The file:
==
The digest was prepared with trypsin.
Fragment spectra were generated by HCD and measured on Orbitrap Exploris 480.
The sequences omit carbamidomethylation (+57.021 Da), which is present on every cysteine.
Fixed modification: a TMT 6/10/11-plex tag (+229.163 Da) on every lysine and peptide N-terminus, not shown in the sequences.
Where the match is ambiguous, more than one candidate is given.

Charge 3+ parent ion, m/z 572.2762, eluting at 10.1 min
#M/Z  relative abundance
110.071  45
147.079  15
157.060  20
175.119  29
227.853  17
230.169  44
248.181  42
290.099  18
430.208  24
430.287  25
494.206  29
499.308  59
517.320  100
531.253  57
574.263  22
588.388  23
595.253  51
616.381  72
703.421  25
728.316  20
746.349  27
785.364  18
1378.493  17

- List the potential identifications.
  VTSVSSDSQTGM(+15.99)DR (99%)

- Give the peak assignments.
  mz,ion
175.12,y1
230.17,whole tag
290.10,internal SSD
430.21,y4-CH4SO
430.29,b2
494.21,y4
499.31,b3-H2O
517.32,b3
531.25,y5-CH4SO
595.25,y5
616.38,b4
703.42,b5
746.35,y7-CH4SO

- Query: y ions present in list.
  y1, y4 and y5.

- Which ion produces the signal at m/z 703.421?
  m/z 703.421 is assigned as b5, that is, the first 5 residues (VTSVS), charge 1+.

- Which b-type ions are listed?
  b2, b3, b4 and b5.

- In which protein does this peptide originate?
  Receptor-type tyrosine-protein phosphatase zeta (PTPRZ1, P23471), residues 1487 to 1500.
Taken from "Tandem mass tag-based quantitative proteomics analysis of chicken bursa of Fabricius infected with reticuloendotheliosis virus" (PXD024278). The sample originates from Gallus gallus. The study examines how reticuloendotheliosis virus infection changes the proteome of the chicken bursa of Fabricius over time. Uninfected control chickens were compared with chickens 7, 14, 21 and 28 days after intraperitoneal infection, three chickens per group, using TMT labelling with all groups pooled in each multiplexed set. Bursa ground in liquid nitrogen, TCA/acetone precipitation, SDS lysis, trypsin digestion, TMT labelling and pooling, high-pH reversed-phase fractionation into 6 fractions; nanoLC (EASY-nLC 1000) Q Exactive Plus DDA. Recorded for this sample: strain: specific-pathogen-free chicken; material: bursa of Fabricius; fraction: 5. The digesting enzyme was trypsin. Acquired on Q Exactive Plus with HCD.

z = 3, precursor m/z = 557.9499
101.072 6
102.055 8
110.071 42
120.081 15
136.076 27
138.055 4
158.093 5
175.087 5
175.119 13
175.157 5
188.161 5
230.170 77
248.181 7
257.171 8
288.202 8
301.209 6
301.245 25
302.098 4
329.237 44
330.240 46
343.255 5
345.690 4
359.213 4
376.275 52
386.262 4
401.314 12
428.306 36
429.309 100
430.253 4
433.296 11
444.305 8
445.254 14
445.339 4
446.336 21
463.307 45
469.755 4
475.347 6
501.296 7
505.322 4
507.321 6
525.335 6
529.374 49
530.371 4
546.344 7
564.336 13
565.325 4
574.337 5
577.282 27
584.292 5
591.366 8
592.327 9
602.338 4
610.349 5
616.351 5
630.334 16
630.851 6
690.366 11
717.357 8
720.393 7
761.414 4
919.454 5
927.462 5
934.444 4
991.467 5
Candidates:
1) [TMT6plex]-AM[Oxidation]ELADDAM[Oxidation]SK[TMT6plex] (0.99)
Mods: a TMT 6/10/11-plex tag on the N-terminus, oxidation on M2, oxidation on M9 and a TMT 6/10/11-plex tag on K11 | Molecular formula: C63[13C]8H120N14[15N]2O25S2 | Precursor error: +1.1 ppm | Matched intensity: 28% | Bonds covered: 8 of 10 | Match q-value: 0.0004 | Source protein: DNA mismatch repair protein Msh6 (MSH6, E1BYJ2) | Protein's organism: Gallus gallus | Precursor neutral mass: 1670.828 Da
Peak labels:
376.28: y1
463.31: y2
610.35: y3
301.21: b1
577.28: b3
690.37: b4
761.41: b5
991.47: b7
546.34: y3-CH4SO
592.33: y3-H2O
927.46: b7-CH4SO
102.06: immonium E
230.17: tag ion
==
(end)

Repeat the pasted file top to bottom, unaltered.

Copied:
The digest was prepared with trypsin.
Fragment spectra were generated by HCD and measured on Orbitrap Exploris 480.
The sequences omit carbamidomethylation (+57.021 Da), which is present on every cysteine.
Fixed modification: a TMT 6/10/11-plex tag (+229.163 Da) on every lysine and peptide N-terminus, not shown in the sequences.
Where the match is ambiguous, more than one candidate is given.

Charge 3+ parent ion, m/z 572.2762, eluting at 10.1 min
#M/Z  relative abundance
110.071  45
147.079  15
157.060  20
175.119  29
227.853  17
230.169  44
248.181  42
290.099  18
430.208  24
430.287  25
494.206  29
499.308  59
517.320  100
531.253  57
574.263  22
588.388  23
595.253  51
616.381  72
703.421  25
728.316  20
746.349  27
785.364  18
1378.493  17

- List the potential identifications.
  VTSVSSDSQTGM(+15.99)DR (99%)

- Give the peak assignments.
  mz,ion
175.12,y1
230.17,whole tag
290.10,internal SSD
430.21,y4-CH4SO
430.29,b2
494.21,y4
499.31,b3-H2O
517.32,b3
531.25,y5-CH4SO
595.25,y5
616.38,b4
703.42,b5
746.35,y7-CH4SO

- Query: y ions present in list.
  y1, y4 and y5.

- Which ion produces the signal at m/z 703.421?
  m/z 703.421 is assigned as b5, that is, the first 5 residues (VTSVS), charge 1+.

- Which b-type ions are listed?
  b2, b3, b4 and b5.

- In which protein does this peptide originate?
  Receptor-type tyrosine-protein phosphatase zeta (PTPRZ1, P23471), residues 1487 to 1500.
Taken from "Tandem mass tag-based quantitative proteomics analysis of chicken bursa of Fabricius infected with reticuloendotheliosis virus" (PXD024278). The sample originates from Gallus gallus. The study examines how reticuloendotheliosis virus infection changes the proteome of the chicken bursa of Fabricius over time. Uninfected control chickens were compared with chickens 7, 14, 21 and 28 days after intraperitoneal infection, three chickens per group, using TMT labelling with all groups pooled in each multiplexed set. Bursa ground in liquid nitrogen, TCA/acetone precipitation, SDS lysis, trypsin digestion, TMT labelling and pooling, high-pH reversed-phase fractionation into 6 fractions; nanoLC (EASY-nLC 1000) Q Exactive Plus DDA. Recorded for this sample: strain: specific-pathogen-free chicken; material: bursa of Fabricius; fraction: 5. The digesting enzyme was trypsin. Acquired on Q Exactive Plus with HCD.

z = 3, precursor m/z = 557.9499
101.072 6
102.055 8
110.071 42
120.081 15
136.076 27
138.055 4
158.093 5
175.087 5
175.119 13
175.157 5
188.161 5
230.170 77
248.181 7
257.171 8
288.202 8
301.209 6
301.245 25
302.098 4
329.237 44
330.240 46
343.255 5
345.690 4
359.213 4
376.275 52
386.262 4
401.314 12
428.306 36
429.309 100
430.253 4
433.296 11
444.305 8
445.254 14
445.339 4
446.336 21
463.307 45
469.755 4
475.347 6
501.296 7
505.322 4
507.321 6
525.335 6
529.374 49
530.371 4
546.344 7
564.336 13
565.325 4
574.337 5
577.282 27
584.292 5
591.366 8
592.327 9
602.338 4
610.349 5
616.351 5
630.334 16
630.851 6
690.366 11
717.357 8
720.393 7
761.414 4
919.454 5
927.462 5
934.444 4
991.467 5
Candidates:
1) [TMT6plex]-AM[Oxidation]ELADDAM[Oxidation]SK[TMT6plex] (0.99)
Mods: a TMT 6/10/11-plex tag on the N-terminus, oxidation on M2, oxidation on M9 and a TMT 6/10/11-plex tag on K11 | Molecular formula: C63[13C]8H120N14[15N]2O25S2 | Precursor error: +1.1 ppm | Matched intensity: 28% | Bonds covered: 8 of 10 | Match q-value: 0.0004 | Source protein: DNA mismatch repair protein Msh6 (MSH6, E1BYJ2) | Protein's organism: Gallus gallus | Precursor neutral mass: 1670.828 Da
Peak labels:
376.28: y1
463.31: y2
610.35: y3
301.21: b1
577.28: b3
690.37: b4
761.41: b5
991.47: b7
546.34: y3-CH4SO
592.33: y3-H2O
927.46: b7-CH4SO
102.06: immonium E
230.17: tag ion